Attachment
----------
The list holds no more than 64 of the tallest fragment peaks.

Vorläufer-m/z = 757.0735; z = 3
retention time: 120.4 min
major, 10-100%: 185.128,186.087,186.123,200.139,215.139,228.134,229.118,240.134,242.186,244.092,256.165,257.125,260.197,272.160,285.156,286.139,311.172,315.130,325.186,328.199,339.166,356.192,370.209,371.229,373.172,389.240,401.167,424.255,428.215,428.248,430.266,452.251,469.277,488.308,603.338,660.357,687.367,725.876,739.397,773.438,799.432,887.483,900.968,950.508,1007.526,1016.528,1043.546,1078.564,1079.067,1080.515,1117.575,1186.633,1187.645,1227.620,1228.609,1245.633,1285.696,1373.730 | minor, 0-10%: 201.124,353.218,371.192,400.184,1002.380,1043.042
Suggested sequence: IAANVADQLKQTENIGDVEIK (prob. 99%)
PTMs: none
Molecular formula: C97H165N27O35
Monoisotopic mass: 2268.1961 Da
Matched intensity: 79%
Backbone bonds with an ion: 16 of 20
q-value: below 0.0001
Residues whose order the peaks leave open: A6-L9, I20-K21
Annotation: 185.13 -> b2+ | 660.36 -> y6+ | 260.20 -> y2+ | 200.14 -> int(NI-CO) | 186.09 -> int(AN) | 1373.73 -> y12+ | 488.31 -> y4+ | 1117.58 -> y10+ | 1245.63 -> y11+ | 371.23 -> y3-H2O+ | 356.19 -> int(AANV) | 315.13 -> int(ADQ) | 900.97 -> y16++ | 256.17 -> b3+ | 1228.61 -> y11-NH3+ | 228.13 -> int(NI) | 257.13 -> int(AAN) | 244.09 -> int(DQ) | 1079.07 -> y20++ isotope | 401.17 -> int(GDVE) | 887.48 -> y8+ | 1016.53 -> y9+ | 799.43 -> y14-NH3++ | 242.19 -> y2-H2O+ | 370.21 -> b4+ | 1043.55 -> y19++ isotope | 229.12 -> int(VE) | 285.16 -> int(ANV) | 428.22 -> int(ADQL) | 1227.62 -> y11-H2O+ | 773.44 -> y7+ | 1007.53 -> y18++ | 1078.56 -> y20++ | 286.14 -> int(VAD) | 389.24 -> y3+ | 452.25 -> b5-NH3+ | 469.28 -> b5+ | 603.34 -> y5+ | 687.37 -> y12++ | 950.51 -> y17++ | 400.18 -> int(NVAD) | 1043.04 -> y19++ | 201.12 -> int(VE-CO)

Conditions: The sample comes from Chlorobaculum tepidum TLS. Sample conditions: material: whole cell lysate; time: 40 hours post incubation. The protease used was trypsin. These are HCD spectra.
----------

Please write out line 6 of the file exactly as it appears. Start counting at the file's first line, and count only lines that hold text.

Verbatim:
PTMs: none